1. I am aware of the Maddox and Heitzenrater argument about Wesley’s personal theology and history. I’ve never been persuaded by it. My reading of his works does not show me the same things he sees.

      This topic deserves more discussion than that, but I am needed at my job … so perhaps later.

    1. Thank you for this link. This is the article that originally irked me.

      This in particular was troublesome: “Many years later, in 1774, Wesley re-read his journal entry of Jan. 28, 1738, where he wrote, “I . . . was never myself converted to God.” He made this note: “I am not sure of this.” The older, more mature Wesley did not doubt his being a Christian before Aldersgate.”

      He did pencil in “I am not sure of this” as to having never known God. I would take that to means that he was NOT SURE of whether he still believed that to be true. Haynes takes “not sure” and decides that means he “did not doubt.” I don’t see how someone can make that jump.

    1. Thank you, Jason. Excellent article. (It is worth the free admission for anyone who is curious.)

      A brief quote: “My point here is that while the early, embellished stories of the Wesleys make for bad history, there is also a sense in which they can help to make history by shaping religious identities. Thus I suspect that the Wesleys’ role in world Methodism, both historically and presently, above all concerns the ways in which the popular stories about their lives have helped to shape an understanding of the Christian life in which three things are paradigmatic: conversion, evangelistic and missionary zeal, and a life of humble and joyful obedience before God. These stories, I suspect, may actually help to account for the rapid spread of Methodism in many world areas. Within the complex cultures of the modern missionary movement, revivalism, and the Holiness and Pentecostal movements, the Wesleys have functioned primarily as exemplars of a form of Christian piety that demands replication.”

      This last paragraph of the article is exactly on the point of our discussion here, but I’ll let you go read it yourself.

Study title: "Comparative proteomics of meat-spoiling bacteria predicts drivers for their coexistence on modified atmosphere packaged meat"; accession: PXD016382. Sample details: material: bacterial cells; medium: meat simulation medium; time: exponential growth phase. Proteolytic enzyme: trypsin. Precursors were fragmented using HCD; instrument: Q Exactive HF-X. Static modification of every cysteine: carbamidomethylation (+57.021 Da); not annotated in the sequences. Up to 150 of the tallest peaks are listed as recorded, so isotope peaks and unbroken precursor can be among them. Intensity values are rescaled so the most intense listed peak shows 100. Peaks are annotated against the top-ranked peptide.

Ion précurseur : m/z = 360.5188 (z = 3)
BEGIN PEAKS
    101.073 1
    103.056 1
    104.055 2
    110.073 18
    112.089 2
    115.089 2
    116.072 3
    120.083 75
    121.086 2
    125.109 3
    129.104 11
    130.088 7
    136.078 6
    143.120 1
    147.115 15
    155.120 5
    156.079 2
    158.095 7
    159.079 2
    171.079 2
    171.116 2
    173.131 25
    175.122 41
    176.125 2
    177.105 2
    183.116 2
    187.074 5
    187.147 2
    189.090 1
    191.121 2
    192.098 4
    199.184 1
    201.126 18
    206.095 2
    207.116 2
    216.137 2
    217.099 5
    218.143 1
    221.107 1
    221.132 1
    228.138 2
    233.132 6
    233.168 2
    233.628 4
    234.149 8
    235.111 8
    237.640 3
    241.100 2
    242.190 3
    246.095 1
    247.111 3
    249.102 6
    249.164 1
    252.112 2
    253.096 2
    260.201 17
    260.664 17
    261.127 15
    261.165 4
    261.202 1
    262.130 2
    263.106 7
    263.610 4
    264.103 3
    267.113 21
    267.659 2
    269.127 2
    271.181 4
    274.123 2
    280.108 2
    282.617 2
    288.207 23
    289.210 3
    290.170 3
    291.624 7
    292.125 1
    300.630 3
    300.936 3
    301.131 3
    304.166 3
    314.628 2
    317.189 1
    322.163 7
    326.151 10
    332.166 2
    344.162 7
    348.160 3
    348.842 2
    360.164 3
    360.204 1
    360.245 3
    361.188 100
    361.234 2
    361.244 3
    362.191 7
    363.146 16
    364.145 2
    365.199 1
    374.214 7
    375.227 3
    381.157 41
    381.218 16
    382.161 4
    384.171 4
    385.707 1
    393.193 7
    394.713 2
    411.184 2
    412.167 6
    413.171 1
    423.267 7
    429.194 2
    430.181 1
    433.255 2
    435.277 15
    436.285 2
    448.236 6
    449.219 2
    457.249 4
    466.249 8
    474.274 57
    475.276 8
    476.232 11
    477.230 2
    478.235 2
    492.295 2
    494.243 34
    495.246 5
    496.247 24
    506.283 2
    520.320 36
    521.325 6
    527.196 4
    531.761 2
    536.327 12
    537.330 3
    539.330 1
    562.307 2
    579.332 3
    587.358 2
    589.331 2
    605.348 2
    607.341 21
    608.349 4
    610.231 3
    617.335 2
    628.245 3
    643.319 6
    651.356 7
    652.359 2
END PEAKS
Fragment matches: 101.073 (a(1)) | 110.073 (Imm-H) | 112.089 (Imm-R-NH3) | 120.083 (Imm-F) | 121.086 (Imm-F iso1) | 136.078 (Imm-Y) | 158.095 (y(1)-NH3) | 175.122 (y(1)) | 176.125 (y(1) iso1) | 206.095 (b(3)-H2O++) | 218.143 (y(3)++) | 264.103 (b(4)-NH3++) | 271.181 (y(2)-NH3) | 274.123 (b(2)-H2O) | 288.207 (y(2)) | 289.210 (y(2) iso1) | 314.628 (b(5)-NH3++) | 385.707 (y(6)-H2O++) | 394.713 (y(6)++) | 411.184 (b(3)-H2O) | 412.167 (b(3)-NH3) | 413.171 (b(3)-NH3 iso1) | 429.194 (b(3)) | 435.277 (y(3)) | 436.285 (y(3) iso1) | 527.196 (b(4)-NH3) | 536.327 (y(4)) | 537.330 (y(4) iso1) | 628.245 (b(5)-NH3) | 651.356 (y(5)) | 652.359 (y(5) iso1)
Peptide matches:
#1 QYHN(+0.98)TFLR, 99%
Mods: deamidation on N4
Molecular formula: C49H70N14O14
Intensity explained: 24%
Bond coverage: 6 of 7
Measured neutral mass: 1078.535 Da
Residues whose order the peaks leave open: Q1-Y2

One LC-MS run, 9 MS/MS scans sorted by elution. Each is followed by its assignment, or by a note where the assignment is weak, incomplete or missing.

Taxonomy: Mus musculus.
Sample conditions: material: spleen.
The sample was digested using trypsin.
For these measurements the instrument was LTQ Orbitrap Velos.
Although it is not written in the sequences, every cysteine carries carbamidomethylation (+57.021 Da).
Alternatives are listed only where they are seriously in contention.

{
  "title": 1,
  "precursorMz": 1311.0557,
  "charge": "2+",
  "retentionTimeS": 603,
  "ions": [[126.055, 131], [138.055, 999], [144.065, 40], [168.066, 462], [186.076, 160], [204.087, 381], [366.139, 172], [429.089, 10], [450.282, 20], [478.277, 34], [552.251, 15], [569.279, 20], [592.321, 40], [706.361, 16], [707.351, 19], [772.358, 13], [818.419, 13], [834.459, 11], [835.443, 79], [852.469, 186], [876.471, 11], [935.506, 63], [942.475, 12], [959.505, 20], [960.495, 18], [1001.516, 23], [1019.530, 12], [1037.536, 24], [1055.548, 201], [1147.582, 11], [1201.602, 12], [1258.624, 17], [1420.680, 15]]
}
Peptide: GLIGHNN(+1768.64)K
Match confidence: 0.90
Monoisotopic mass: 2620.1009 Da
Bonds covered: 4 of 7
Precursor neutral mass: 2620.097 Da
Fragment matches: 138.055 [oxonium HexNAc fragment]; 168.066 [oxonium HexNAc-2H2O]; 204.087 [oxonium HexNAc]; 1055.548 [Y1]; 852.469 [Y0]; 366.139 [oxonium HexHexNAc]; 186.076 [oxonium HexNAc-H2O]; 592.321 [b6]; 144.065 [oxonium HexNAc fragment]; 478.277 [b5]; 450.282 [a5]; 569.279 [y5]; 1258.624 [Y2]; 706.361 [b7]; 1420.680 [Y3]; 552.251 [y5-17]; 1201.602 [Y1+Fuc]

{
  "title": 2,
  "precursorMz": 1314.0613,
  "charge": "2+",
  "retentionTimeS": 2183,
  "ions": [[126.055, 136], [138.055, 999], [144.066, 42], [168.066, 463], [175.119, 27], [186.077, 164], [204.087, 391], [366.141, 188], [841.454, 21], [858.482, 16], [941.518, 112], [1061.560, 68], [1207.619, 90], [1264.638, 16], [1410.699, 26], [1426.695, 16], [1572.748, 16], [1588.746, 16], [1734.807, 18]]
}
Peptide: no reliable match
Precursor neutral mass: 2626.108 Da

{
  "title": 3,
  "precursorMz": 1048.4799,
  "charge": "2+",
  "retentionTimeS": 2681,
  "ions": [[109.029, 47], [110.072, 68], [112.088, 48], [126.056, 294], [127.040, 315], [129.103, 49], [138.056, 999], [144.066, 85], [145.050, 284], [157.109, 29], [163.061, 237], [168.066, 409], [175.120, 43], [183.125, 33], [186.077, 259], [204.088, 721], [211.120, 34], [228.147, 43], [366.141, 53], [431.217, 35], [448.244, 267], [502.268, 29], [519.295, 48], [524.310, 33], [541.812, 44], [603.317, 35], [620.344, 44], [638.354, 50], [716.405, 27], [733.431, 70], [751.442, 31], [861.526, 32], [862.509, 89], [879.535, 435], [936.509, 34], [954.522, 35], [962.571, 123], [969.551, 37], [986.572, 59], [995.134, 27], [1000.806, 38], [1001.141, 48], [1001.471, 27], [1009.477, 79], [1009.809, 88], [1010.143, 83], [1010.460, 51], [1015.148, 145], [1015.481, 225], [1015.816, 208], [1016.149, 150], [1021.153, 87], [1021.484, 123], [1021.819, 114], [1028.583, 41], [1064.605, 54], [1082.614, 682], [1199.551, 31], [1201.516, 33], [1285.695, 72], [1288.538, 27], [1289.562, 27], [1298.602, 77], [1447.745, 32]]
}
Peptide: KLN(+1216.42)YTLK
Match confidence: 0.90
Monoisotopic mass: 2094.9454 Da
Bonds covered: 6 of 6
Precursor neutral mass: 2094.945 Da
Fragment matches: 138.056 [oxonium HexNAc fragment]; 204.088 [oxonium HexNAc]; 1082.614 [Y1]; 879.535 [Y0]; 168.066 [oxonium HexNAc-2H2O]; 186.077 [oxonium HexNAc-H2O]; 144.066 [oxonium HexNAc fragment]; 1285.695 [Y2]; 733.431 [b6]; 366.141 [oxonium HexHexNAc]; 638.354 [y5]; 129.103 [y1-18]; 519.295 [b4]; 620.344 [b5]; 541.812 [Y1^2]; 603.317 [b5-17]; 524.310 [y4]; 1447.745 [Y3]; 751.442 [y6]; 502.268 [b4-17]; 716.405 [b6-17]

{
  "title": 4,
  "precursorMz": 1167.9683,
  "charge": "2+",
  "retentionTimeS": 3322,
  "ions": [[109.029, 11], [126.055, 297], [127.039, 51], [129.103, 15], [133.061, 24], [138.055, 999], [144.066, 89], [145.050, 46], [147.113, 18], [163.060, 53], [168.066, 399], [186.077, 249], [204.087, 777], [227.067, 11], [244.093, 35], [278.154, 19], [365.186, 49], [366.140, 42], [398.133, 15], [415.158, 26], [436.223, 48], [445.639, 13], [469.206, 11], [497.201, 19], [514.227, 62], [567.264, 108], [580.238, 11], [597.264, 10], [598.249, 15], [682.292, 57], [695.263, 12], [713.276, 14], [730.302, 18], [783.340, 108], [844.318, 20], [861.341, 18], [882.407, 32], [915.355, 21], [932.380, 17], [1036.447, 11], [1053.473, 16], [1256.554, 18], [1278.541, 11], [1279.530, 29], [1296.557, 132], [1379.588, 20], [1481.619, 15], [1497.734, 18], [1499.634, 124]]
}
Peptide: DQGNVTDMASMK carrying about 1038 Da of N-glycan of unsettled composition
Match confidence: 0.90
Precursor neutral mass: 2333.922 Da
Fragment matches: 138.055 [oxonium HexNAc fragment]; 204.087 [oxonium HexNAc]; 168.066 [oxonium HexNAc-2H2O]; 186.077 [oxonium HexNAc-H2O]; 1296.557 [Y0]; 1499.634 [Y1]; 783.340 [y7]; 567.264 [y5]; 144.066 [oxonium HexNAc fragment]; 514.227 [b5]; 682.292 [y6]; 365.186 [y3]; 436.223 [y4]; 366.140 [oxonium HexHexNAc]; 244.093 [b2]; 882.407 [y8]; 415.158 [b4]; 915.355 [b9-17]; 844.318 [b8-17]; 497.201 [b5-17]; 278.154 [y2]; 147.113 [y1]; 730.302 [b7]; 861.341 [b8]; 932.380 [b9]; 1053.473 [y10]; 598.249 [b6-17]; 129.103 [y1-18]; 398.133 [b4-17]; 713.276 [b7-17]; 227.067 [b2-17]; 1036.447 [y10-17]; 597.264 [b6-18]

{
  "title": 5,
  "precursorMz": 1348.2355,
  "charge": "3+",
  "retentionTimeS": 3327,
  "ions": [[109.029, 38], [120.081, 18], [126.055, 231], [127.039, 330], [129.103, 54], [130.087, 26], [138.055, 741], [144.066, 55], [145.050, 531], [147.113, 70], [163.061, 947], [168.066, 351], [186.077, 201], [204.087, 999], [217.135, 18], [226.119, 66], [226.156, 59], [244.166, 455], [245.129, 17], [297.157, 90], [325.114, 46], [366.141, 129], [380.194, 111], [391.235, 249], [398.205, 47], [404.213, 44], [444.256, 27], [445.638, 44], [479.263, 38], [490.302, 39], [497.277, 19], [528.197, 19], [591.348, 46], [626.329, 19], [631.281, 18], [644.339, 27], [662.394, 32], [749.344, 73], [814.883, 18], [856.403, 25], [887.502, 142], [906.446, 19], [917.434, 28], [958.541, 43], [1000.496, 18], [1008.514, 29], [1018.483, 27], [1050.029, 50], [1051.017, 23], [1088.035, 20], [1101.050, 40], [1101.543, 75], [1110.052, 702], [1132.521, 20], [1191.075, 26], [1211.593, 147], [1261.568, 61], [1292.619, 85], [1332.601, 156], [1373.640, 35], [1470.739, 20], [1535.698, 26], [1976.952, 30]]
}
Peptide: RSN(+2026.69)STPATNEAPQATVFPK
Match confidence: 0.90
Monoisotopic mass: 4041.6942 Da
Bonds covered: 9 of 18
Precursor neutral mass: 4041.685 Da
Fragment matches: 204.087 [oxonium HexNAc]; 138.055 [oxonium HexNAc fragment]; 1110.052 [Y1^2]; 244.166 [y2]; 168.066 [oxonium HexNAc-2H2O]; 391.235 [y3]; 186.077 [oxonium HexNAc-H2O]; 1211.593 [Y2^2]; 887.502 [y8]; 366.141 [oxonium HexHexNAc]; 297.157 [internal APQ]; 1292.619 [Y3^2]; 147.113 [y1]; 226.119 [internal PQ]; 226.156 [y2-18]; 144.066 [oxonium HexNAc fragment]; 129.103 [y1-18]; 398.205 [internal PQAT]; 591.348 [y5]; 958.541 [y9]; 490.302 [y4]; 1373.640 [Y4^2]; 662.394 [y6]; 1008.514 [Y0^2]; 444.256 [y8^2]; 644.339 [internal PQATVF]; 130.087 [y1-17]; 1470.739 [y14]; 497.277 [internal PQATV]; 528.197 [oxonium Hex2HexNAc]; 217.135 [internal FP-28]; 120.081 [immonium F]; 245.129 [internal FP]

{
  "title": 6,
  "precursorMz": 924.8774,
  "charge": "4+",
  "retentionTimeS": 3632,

3. Perhaps Methodists need to talk more about Wesley’s Aldersgate experience in light of what follows. I often feel that Wesley’s “heart strangely warmed” gets equated with an emotional spiritual reaction and thus fails to capture the change in his life and habits. There’s nothing wrong with emotions in worship but Christianity goes deeper than that. And sometimes I think we’re missing that fact in the church today.

    1. No doubt, although with Wesley, most of the habits did not change much — other than a year later when he took to field preaching. He was a zealous pursuer of works of piety and mercy before Aldersgate. Indeed, this is why he was so convinced that these works alone could not save.

  4. I think many Methodist evangelicals especially in the South are invested in making “justification” the equivalent of what Southern Baptists mean by “getting saved,” which it isn’t. The reason I’m Methodist is because I had to “get saved” three times before it worked, which is impossible according to the Southern Baptist theology I grew up with but permissible under a theology that officially includes the concept of backsliding even though nobody talks about it anymore since Methodism has become Baptist.

    I don’t think that justification needs to be a light-switch irreversible, instantaneous event. I realize that Wesley officially preached justification as an event and sanctification as a process and illustrated the two as a linear sequence, but I’m not sure he was as absolutely committed to this as Southern (Baptist) Methodist evangelicals need for him to be. I can’t retrace the exact steps by which I came to see both as dynamic realities referring to our degree of trust in Christ’s sacrifice (justification) and our degree of transformation by the Holy Spirit (sanctification) but Wesley’s writings were part of how I came to that conclusion along with the cyclical synergy of the theological virtues of faith, hope, and love in the ordo saludis of Aquinas.

    1. The longer I am in conversation with Methodists about Wesley, the more I realize how handicapped I am by coming at Wesley by reading him directly rather than by being told about him by others.

      It is intriguing to me that anyone who wears the name “Methodist” would ever come close to “once saved, always saved.” I know there are lots of people out there who do that. I just don’t understand how they can do so if they have any actual contact with Wesley or historic Methodism.

      I appreciate the scouting reports from the South. As a Midwestern Methodist, I run into different issues.

      1. I think I’m particularly tuned into this to this because I specifically made a decision to leave behind the “Once saved, always saved” theology I grew up with. I love my Bapto-Methodists. I’ve got a lot of them in my church. In some ways, they’re more my people than cradle Methodists, but I can’t go along with them on their understanding of salvation.